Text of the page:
Marvel comics didn’t invent continuity, but they certainly perfected it. From the early 1960’s through the 1990’s, every Marvel story built on every previous one in Byzantine complexity.
Many of us long to craft those kinds of campaigns. However, reality often encroaches on our world-building plans. People get busy, go back to school, get addicted to “Matlock”, etc… In this article, we’ll look at four approaches to continuity, and their advantages and challenges. Hopefully it will provide some alternatives for building your campaign in a busy world.
This type of campaign follows one set of characters through a single, long term story. It’s like a long running TV show such as “The Walking Dead” or “Game of Thrones.” What has gone before matters. It provides players with a rich secondary world where their characters can improve and even form friendships. I suspect it is the kind of gaming most players want.
These campaigns do require both players and gamemasters (GM’s) to keep track of all that history. At some point it may become a bit bloated. I know I tend to forget some of the details after a while. There is the danger of boredom with playing the same characters for a long time. It can sometimes be difficult for new players to integrate into the group, especially when discussions of past glories occur. Perhaps most significantly, these types of campaigns can be difficult to maintain with adult schedules. Expect cancelled sessions because not enough people can make it.
CONTINUITY WITH SIDE QUESTS
This may be a way to have your cake and eat it too. In this approach, players can go on side quests with their regular characters on low attendance nights. The main campaign goes on when you have a (somewhat) full complement. The side adventures take place at some time before or after the main continuity.
One potential problem could arise if a character dies on a side quest. What effect would that have on the main storyline? Also, a side quest is one more thing for everyone to keep track of. Do they get to keep and use magic items or loot from a side quest in the main adventure? Which timeline did all this occur in? Will you need Doctor Who to keep track of it all?
CONTINUITY WITH A BACK-UP GAME
This approaches uses side quests, but with completely different characters. It may even take place in a different genre. These can be a nice change of pace for both players and GM’s, and there is little chance of overlap with events in the main storyline.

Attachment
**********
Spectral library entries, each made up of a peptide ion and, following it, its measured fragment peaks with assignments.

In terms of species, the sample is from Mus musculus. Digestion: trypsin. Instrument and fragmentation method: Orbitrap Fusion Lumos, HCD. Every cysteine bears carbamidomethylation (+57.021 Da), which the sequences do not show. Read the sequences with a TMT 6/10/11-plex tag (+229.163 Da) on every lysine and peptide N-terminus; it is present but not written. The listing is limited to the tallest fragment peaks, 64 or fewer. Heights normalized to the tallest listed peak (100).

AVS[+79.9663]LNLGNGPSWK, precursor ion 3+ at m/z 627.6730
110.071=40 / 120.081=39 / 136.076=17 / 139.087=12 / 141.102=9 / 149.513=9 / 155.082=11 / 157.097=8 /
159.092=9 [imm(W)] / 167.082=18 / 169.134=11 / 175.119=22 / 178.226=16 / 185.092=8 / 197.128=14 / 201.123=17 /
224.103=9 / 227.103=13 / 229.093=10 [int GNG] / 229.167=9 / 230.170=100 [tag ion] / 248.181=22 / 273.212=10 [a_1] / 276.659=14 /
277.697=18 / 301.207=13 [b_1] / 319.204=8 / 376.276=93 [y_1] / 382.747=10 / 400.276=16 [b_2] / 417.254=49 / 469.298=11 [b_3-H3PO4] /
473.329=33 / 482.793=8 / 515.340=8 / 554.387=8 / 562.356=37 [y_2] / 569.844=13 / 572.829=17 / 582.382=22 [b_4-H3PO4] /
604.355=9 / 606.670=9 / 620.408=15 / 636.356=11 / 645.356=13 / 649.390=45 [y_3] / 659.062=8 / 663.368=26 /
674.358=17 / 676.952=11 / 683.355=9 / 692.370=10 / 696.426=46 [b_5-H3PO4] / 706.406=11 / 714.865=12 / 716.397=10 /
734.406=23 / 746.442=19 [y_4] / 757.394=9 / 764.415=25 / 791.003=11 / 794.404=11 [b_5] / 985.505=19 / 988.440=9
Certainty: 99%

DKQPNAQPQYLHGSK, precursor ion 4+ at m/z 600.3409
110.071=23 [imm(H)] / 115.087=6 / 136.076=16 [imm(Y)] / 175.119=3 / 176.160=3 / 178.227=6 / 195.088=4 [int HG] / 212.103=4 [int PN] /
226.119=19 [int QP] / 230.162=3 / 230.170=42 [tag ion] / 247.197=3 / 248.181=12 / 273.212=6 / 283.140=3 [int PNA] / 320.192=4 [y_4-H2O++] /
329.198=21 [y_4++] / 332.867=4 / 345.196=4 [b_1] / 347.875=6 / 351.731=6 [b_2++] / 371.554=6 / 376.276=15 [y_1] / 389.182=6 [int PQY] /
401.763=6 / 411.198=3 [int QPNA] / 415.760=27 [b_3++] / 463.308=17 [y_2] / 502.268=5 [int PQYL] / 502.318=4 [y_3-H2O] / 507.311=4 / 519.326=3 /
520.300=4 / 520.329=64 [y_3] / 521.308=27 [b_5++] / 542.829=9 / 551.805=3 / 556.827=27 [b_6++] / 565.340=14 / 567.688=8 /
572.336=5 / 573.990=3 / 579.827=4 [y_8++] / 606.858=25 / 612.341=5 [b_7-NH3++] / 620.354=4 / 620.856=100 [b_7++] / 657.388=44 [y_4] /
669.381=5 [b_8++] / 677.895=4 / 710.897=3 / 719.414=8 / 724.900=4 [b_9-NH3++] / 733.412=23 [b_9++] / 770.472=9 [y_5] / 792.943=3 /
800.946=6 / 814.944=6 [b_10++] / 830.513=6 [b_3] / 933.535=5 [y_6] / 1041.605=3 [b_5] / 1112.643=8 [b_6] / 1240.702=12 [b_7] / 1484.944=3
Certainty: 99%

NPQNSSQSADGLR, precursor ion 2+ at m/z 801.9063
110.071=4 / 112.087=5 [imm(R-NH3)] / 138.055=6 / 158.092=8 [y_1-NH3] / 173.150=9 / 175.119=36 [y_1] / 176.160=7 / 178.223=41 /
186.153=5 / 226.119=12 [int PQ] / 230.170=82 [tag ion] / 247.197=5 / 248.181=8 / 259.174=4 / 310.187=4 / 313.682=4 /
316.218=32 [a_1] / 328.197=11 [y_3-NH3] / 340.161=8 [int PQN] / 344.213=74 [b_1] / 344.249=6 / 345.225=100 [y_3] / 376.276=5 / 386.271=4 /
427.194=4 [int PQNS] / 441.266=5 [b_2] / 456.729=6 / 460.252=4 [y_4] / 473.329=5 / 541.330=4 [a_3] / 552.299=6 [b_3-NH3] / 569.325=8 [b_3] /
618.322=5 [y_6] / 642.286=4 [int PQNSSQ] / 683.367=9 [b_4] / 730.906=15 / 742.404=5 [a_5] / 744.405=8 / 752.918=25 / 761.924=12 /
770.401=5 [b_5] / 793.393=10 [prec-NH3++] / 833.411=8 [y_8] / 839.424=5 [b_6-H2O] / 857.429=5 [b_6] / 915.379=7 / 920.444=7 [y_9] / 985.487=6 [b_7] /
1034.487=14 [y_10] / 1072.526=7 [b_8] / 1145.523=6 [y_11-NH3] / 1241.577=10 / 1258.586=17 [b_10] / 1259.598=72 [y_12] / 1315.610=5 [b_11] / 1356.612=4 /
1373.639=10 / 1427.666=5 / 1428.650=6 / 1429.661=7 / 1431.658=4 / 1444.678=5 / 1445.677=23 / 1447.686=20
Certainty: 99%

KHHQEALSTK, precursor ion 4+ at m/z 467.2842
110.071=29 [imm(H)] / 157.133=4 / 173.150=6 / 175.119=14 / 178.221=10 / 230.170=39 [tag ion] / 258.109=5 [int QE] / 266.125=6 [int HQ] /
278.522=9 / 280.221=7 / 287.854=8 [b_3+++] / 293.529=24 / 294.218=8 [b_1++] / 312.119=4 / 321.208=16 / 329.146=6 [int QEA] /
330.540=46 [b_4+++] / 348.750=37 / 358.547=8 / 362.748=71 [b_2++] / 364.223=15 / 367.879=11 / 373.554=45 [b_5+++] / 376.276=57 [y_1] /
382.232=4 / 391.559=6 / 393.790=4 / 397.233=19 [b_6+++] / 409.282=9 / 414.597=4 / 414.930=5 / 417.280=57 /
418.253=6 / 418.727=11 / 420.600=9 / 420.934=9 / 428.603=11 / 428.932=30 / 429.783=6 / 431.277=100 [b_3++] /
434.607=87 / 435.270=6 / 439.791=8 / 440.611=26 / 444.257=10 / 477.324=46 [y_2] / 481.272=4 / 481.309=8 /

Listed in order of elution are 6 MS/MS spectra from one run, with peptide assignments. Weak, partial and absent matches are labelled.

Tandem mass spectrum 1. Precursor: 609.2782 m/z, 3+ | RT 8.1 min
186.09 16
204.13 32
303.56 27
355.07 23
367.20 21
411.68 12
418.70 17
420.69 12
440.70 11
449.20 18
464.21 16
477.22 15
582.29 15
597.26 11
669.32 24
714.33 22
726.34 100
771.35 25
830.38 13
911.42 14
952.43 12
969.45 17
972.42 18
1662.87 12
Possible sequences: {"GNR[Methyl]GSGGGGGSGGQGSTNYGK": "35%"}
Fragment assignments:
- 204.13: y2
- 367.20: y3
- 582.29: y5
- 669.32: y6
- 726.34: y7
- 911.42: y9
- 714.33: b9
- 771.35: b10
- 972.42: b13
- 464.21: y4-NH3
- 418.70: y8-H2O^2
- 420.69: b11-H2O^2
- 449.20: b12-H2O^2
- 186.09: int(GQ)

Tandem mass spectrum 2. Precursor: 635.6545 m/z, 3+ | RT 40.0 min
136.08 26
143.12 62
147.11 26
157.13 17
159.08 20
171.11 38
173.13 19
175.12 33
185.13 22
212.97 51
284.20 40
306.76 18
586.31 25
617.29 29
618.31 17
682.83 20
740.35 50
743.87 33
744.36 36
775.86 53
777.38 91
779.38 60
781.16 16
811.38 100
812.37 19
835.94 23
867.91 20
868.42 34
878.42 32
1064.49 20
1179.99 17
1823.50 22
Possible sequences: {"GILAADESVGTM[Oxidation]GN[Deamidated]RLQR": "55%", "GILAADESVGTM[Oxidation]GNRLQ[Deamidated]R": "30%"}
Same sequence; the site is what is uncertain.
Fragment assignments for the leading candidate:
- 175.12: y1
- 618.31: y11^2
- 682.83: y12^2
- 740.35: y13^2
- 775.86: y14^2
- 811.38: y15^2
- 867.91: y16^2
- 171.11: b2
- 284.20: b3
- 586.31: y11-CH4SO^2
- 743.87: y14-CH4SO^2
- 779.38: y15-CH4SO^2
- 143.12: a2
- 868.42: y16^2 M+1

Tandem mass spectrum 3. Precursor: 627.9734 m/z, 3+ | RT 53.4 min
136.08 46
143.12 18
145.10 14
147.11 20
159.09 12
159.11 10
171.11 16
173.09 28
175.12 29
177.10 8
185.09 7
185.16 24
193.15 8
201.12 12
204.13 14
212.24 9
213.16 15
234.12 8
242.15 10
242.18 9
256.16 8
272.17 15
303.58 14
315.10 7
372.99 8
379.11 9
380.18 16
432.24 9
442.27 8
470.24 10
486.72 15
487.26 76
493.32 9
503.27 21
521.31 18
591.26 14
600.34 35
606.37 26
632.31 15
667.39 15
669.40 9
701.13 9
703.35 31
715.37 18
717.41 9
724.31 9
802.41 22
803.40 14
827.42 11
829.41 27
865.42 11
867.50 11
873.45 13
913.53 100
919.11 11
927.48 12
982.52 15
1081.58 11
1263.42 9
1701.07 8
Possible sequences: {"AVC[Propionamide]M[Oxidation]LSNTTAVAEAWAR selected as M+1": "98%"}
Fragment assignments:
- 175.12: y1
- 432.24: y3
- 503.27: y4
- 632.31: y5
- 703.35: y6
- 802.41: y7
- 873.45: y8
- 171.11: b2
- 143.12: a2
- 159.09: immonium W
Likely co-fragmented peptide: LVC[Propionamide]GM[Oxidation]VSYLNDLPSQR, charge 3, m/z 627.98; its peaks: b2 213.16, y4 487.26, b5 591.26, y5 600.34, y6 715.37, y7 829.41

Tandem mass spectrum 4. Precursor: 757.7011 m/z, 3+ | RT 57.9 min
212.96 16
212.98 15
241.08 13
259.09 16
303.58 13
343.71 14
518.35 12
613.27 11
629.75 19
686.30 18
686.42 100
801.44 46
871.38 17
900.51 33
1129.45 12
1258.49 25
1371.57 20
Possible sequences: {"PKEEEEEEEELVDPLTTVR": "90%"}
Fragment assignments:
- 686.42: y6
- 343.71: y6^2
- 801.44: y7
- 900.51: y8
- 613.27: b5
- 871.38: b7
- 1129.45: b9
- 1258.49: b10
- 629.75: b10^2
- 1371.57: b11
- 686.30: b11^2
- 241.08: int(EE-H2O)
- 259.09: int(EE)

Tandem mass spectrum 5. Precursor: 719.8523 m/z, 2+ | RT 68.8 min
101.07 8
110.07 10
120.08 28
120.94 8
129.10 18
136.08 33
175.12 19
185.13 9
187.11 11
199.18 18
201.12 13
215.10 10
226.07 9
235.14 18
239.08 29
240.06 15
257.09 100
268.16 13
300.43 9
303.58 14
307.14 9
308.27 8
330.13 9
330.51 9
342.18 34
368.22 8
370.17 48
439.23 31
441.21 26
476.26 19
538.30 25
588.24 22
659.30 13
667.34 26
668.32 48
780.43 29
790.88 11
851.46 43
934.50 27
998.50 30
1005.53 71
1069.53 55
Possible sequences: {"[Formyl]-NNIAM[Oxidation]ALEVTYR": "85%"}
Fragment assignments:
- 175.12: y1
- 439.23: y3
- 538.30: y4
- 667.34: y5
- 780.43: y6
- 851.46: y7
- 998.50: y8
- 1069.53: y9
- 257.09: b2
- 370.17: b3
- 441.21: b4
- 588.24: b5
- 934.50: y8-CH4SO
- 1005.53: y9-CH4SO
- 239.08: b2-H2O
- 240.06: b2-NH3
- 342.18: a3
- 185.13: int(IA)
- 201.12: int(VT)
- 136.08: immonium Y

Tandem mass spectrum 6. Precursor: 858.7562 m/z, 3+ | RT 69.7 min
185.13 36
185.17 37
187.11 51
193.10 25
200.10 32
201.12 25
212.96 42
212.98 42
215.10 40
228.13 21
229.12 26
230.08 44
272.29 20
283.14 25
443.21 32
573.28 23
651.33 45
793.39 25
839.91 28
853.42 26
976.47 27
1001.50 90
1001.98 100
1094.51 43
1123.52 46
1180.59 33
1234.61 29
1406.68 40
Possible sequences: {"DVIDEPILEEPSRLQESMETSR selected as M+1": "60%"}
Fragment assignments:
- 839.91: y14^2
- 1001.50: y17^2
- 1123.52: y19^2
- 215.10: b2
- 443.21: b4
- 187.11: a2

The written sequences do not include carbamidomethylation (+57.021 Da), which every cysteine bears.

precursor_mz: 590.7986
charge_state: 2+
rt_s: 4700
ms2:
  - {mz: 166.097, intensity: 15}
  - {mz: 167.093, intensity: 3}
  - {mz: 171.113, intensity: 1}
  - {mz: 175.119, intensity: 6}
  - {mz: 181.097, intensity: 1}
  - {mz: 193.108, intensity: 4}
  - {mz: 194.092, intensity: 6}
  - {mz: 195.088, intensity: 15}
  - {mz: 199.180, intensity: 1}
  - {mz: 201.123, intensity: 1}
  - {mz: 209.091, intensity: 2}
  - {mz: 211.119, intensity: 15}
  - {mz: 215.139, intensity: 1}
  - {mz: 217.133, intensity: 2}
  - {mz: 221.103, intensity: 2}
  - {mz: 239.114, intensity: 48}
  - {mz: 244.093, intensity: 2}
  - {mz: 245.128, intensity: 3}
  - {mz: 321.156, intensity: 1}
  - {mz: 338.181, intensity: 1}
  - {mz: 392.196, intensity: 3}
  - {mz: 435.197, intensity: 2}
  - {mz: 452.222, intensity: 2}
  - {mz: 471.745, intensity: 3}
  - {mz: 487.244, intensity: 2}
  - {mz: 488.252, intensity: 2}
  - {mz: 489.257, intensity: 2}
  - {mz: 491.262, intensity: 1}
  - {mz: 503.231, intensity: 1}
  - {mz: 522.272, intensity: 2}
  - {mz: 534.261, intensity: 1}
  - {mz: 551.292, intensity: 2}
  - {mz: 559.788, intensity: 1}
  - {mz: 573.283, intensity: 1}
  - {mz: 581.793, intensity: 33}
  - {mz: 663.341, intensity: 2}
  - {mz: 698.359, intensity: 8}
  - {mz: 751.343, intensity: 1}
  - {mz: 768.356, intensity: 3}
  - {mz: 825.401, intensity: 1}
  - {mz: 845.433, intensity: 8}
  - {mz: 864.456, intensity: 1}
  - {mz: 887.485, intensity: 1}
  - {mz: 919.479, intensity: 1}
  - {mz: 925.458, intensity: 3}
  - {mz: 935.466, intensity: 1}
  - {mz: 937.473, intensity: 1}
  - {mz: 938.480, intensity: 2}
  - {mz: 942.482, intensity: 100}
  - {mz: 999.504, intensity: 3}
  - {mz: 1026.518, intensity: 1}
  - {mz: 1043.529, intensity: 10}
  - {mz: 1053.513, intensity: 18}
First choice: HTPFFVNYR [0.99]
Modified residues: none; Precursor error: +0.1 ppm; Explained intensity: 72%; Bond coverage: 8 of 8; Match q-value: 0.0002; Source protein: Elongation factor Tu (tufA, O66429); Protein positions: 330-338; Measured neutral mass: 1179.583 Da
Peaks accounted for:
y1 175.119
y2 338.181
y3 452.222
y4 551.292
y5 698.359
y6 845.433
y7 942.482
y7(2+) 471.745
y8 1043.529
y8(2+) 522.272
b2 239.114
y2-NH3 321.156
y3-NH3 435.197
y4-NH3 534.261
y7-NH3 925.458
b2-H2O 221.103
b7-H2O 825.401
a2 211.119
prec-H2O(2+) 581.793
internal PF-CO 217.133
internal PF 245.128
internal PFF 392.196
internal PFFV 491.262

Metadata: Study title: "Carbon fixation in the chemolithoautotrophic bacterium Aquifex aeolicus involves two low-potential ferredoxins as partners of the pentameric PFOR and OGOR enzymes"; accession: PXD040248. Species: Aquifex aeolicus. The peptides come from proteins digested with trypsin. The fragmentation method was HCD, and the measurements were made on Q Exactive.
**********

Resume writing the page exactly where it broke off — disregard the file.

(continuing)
This approach may not work for all players involved. Some may not want to play in the back-up genre. Some may find they like the back-up game more! As with everything, good player/GM communication is key. Even if folks don’t like a particular genre, they may be willing to give it a go if you explain that it is only for one session. There is one additional burden for the GM: you’ll have to have your back-up adventures prepared in advance since you may not know when you’ll need them.
LOOSE OR NO CONTINUITY
In this option, each session is a stand-alone adventure, though your players may use continuing characters. This approach borrows from episodic TV, and is used in some organized play societies. It works well for groups that can only meet sporadically, or that have different players from session to session. Plus you don’t have to keep track of the history.
This format does not really support epic-style campaigns. You might include some recurring villains to get more of an epic feel to the campaign. You could even have a finale where they get to face the villain, like the concluding episodes of some TV series. Also, you will need to be more flexible with the order of your encounters. Sometimes players may take longer than you thought with some early encounters: you’ll have to scrap a few scenes to get them to the finale. Other times they’ll rush to the planned concluding scene and you’ll have to retool your encounters to fill out the session. Neither of these situations are insurmountable, and both have happened to me more than once.
Your continuity choice doesn’t have to be a permanent one. You can run a Strong Continuity game, and have occasional side quests or alternative genre sessions ready for low attendance evenings. You may find that your Loose Continuity game is really working and you can start incorporating more continuing, epic adventures. If everyone is enjoying most sessions, you’re probably on a good path.